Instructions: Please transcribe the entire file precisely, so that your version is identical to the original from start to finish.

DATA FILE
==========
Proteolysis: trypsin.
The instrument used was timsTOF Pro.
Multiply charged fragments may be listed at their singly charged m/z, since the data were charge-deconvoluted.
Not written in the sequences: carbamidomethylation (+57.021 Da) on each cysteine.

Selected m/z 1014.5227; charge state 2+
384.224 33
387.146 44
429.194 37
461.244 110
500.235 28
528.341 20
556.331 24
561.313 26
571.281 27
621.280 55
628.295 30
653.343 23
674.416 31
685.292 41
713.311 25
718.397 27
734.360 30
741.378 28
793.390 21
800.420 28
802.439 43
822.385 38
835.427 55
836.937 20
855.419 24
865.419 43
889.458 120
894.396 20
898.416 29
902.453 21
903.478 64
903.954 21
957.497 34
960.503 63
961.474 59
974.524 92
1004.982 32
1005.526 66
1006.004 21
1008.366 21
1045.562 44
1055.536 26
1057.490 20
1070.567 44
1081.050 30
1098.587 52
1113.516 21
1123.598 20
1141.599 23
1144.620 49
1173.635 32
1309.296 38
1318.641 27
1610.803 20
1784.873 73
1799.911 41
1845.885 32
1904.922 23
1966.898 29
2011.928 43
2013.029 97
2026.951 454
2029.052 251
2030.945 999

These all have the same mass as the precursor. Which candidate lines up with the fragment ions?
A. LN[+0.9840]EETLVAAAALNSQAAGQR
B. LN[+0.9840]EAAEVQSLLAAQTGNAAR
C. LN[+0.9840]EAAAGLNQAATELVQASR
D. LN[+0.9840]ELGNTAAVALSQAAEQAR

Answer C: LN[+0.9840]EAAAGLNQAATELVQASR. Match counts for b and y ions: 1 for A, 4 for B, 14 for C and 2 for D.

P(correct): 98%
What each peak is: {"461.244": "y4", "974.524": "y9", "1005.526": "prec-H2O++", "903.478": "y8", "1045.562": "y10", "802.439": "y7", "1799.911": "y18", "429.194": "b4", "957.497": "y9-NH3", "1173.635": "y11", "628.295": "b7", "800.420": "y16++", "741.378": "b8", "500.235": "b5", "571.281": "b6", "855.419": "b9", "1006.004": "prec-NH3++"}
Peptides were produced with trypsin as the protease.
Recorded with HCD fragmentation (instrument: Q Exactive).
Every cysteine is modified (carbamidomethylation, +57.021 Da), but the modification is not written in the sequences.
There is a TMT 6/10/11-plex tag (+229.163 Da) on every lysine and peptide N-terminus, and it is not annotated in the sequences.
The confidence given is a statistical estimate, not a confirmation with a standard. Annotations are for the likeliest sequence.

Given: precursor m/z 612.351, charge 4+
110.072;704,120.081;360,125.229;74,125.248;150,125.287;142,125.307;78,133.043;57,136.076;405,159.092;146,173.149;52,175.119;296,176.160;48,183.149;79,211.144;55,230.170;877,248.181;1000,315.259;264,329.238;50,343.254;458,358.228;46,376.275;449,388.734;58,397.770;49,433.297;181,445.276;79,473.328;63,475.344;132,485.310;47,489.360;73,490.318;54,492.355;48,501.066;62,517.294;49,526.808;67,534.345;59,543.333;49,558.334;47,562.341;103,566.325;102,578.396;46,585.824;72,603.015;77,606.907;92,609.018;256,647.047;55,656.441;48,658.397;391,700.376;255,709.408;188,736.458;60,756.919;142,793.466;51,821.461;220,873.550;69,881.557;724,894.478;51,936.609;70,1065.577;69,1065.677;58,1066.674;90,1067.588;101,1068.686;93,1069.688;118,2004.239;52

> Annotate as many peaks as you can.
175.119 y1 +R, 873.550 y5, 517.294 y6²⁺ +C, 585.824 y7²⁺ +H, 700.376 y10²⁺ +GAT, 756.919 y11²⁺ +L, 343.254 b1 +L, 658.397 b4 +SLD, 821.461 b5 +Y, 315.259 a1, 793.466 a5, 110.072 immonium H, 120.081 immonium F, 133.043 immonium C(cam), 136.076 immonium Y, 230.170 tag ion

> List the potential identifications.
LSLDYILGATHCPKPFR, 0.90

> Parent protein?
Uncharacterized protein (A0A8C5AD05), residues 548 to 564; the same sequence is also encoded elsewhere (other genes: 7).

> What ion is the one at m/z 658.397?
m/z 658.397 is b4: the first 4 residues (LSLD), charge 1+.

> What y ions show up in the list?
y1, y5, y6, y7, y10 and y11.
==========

Proteolysis: trypsin.
The instrument used was timsTOF Pro.
Multiply charged fragments may be listed at their singly charged m/z, since the data were charge-deconvoluted.
Not written in the sequences: carbamidomethylation (+57.021 Da) on each cysteine.

Selected m/z 1014.5227; charge state 2+
384.224 33
387.146 44
429.194 37
461.244 110
500.235 28
528.341 20
556.331 24
561.313 26
571.281 27
621.280 55
628.295 30
653.343 23
674.416 31
685.292 41
713.311 25
718.397 27
734.360 30
741.378 28
793.390 21
800.420 28
802.439 43
822.385 38
835.427 55
836.937 20
855.419 24
865.419 43
889.458 120
894.396 20
898.416 29
902.453 21
903.478 64
903.954 21
957.497 34
960.503 63
961.474 59
974.524 92
1004.982 32
1005.526 66
1006.004 21
1008.366 21
1045.562 44
1055.536 26
1057.490 20
1070.567 44
1081.050 30
1098.587 52
1113.516 21
1123.598 20
1141.599 23
1144.620 49
1173.635 32
1309.296 38
1318.641 27
1610.803 20
1784.873 73
1799.911 41
1845.885 32
1904.922 23
1966.898 29
2011.928 43
2013.029 97
2026.951 454
2029.052 251
2030.945 999

These all have the same mass as the precursor. Which candidate lines up with the fragment ions?
A. LN[+0.9840]EETLVAAAALNSQAAGQR
B. LN[+0.9840]EAAEVQSLLAAQTGNAAR
C. LN[+0.9840]EAAAGLNQAATELVQASR
D. LN[+0.9840]ELGNTAAVALSQAAEQAR

Answer C: LN[+0.9840]EAAAGLNQAATELVQASR. Match counts for b and y ions: 1 for A, 4 for B, 14 for C and 2 for D.

P(correct): 98%
What each peak is: {"461.244": "y4", "974.524": "y9", "1005.526": "prec-H2O++", "903.478": "y8", "1045.562": "y10", "802.439": "y7", "1799.911": "y18", "429.194": "b4", "957.497": "y9-NH3", "1173.635": "y11", "628.295": "b7", "800.420": "y16++", "741.378": "b8", "500.235": "b5", "571.281": "b6", "855.419": "b9", "1006.004": "prec-NH3++"}
Peptides were produced with trypsin as the protease.
Recorded with HCD fragmentation (instrument: Q Exactive).
Every cysteine is modified (carbamidomethylation, +57.021 Da), but the modification is not written in the sequences.
There is a TMT 6/10/11-plex tag (+229.163 Da) on every lysine and peptide N-terminus, and it is not annotated in the sequences.
The confidence given is a statistical estimate, not a confirmation with a standard. Annotations are for the likeliest sequence.

Given: precursor m/z 612.351, charge 4+
110.072;704,120.081;360,125.229;74,125.248;150,125.287;142,125.307;78,133.043;57,136.076;405,159.092;146,173.149;52,175.119;296,176.160;48,183.149;79,211.144;55,230.170;877,248.181;1000,315.259;264,329.238;50,343.254;458,358.228;46,376.275;449,388.734;58,397.770;49,433.297;181,445.276;79,473.328;63,475.344;132,485.310;47,489.360;73,490.318;54,492.355;48,501.066;62,517.294;49,526.808;67,534.345;59,543.333;49,558.334;47,562.341;103,566.325;102,578.396;46,585.824;72,603.015;77,606.907;92,609.018;256,647.047;55,656.441;48,658.397;391,700.376;255,709.408;188,736.458;60,756.919;142,793.466;51,821.461;220,873.550;69,881.557;724,894.478;51,936.609;70,1065.577;69,1065.677;58,1066.674;90,1067.588;101,1068.686;93,1069.688;118,2004.239;52

> Annotate as many peaks as you can.
175.119 y1 +R, 873.550 y5, 517.294 y6²⁺ +C, 585.824 y7²⁺ +H, 700.376 y10²⁺ +GAT, 756.919 y11²⁺ +L, 343.254 b1 +L, 658.397 b4 +SLD, 821.461 b5 +Y, 315.259 a1, 793.466 a5, 110.072 immonium H, 120.081 immonium F, 133.043 immonium C(cam), 136.076 immonium Y, 230.170 tag ion

> List the potential identifications.
LSLDYILGATHCPKPFR, 0.90

> Parent protein?
Uncharacterized protein (A0A8C5AD05), residues 548 to 564; the same sequence is also encoded elsewhere (other genes: 7).

> What ion is the one at m/z 658.397?
m/z 658.397 is b4: the first 4 residues (LSLD), charge 1+.

> What y ions show up in the list?
y1, y5, y6, y7, y10 and y11.